Fumonisins are mycotoxins produced by several Fusarium species, especially Fusarium verticillioides and F. proliferatum – they can be found in animal feeds and corn based human foods all over the world. Fumonisins cause pulmonary oedema and cardiovascular changes in pigs. The first reported fumonisins poisoning outbreak in pigs occurred in 1981. In 1989, thousands of pigs in south-eastern parts of the United States died from pulmonary oedema after ingesting corn contaminated by fumonisins.
Fumonisin toxicosis in swine is characterised by injury to the pulmonary, hepatic, cardiovascular, and immune systems in addition to disruption of the sphingolipid metabolism and negative effects on growth rate and carcass composition.
Fumonisins inhibit production of ceramide synthase, an enzyme of critical importance in sphingolipid biosynthesis, increasing the concentration of sphingoid bases (sphinganine and sphingosine) and depleting complex sphingolipids. Accumulation of sphinganine and consequently sphingosine in tissues seems to be the primary mode of action of fumonisins toxicity. Blood serum concentrations of sphingoid bases (Sa/So) could be used as a sensitive biomarker for fumonisins exposure.
Fumonisin B1 causes decreased cardiovascular reserve in pigs. Decreased cardiac contractility would appear responsible for increasing pulmonary capillary pressure and subsequently leading to pulmonary oedema.
Of greater economic concern in swine are the low-dose effects of fumonisins, which include subclinical disease; altered carcass quality; adverse immune effects with potential predisposition to infectious diseases; and potential interactions with other toxins and diseases.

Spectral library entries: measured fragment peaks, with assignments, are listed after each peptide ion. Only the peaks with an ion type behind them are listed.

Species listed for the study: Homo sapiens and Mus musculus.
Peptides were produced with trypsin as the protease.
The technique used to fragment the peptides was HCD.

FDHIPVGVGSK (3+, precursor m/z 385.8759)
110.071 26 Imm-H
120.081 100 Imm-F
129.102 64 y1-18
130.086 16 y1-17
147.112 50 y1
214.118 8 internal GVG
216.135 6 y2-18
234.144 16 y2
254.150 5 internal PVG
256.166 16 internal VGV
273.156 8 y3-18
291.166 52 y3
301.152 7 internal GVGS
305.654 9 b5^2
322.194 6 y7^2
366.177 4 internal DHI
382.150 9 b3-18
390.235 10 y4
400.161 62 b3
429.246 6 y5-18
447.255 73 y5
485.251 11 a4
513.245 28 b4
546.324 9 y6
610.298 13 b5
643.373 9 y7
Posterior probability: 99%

Exposure to Fumonisins can suppress the function of nonspecific immunity in pigs. Decreased ability of pulmonary intravascular macrophages to remove bacteria from the circulation and of alveolar macrophages to remove bacteria inhaled into the lung could predispose pigs to infectious diseases, both pulmonary and systemic. It is widely acknowledged that feeding swine with fumonisins contaminated feed may significantly increase the risk of infectious diseases such as Pseudomonas aeruginosa or Salmonella typhimurium.
The objective of the experiment was to evaluate the efficacy of Unike Plus in diminishing the toxic effects of fumonisins (FUM) added to piglet diets. Pigs were randomly divided into 4 treatments each with 6 replicates and 24 pigs per replicate. The experiment lasted for 42 days. A negative control group of piglets received a diet without fumonisins contamination and without the supplement. The positive control group received the same feed as the negative control group supplemented with 5 kg/ton of Unike Plus. The third group of piglets received a diet contaminated with 50 mg/kg fumonisins. The forth group received a diet contaminated with fumonisins (50 mg/kg) and 5 kg/ton of the supplement.
Evaluated parameters were: average daily weight gain; final body weight; feed conversion rate (FCR) and blood sphinganine/sphingosine ratio (SA/SO). A negative effect of fumonisins was observed in the daily weight gain of the pigs that received the contaminated diet. The addition of the product significantly improved average daily weight gain when compared with animals offered the diet contaminated with fumonisins (Table 1). Animals consuming diets contaminated with fumonisins had a lower final body weight and poorer FCR. Diets contaminated with fumonisins did not have any significant influence on blood Sa/So values which was unexpected.
Feeding contaminated diets to piglets resulted in a reduction of average daily weight gain (-10.9%), final body weight: (-6.5%) and feed efficiency (FCR + 5.5%). The addition of Unike Plus reduced the negative impact of the toxic effects of fumonisins present in the contaminated feed. By not underestimating the negative effects of mycotoxins in livestock we might significantly improve animal health, leading to additional profit from increased animal performance.
By Radka Borutova, Nutriad International, Belgium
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